W3C home > Mailing lists > Public > xml-dist-app@w3.org > January 2001

RE: Integrating XP Into Web Infrastructure

From: Scott Cantor <cantor.2@osu.edu>
Date: Tue, 9 Jan 2001 12:12:39 -0500
To: <xml-dist-app@w3.org>
Message-ID: <000301c07a5f$5e6f2d00$33f39280@saidin>
Dave Winer wrote:
> Yes, I'm sure you have done it. I could pack up a Frontier table, and
> base64-encode it and pass it to another Frontier node, and they
> would fully understand what they're talking about, but..
>
> What if I want to interoperate with code written Java, for example?

This is really off the point I was trying to make, but to answer the
question, I built a language independent representation and then wrote
language bindings for it. I don't use Java anywhere, so I never wrote one
for it, but it would have been trivial.

Interoperating at the language level requires common representation and data
semantics, not XML specifically. That doesn't mean XML isn't a good way to
achieve this, of course.

> This was the big gotcha in RMI. You had to be in Java to understand it.
> Nice idea for Sun, but no thanks. Theoretically I suppose we could have
> hacked it, but it took less time and was safer to get SOAP out there, and
> coax Sun into supporting it, so that we could do this openly and reliably.

I understand. The point is, we've all been here before. Before RMI there was
DCE and Sun-RPC, and the arguments are the same. And DCE was even an open
standard. And it goes on and on back in time. Microsoft has a whole suite of
language bindings to DCE RPC (via DCOM), and they didn't need XML to do it.
If they rip out the plumbing and stick in SOAP or XP, that doesn't really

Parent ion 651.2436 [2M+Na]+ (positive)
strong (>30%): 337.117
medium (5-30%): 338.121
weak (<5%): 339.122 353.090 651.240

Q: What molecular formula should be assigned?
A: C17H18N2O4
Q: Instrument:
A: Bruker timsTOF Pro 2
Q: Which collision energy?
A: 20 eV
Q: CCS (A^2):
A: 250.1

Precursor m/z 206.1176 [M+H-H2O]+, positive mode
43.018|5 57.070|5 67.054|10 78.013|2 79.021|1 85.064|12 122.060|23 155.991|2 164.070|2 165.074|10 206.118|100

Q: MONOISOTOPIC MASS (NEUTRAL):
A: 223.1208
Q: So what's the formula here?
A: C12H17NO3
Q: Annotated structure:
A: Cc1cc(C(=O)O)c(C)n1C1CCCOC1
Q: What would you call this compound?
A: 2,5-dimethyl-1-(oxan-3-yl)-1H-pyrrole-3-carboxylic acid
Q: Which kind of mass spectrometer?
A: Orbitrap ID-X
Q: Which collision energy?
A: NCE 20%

change anything except for people that for whatever reason won't use a tool
that's exchanging RPC PDUs but will use one that exchanges XML messages.

> Net-net: If you want to interop, XML is great, that's what it was designed
> for. If you want to get the same thing with HTTP-POST, use XML,
> and then you would have re-invented XML-RPC. ;->

I'm not trying to argue that XP or its ancestors are a bad idea; but it's
not a new idea to build a network data representation standard and then
write language bindings that enforce application semantics.

As an observer, and a consumer of such things, what I'm looking for (and I'm
speaking only for me) is the compelling argument for why I should move to
XML-based exchange of information that I'd never want to read on the wire in
a million years anyway.

With respect to this thread, I'm simply saying that XML does not have huge
inherent advantages over HTTP POSTs for passing structured data *when the
XML exchange is bound to an HTTP POST*. The key is that last part. If the
protocol is transport independent without affecting the way the payload is
represented, then I can see the advantage. Whether it would ever be of use
to me is another matter, but I see the advantage.

--------
  Scott Cantor
  cantor.2@osu.edu          Don't blame me, I voted for Kodos!
  Office of Info Tech                       -- Homer Simpson
  The Ohio State Univ
Received on Tuesday, 9 January 2001 12:14:06 GMT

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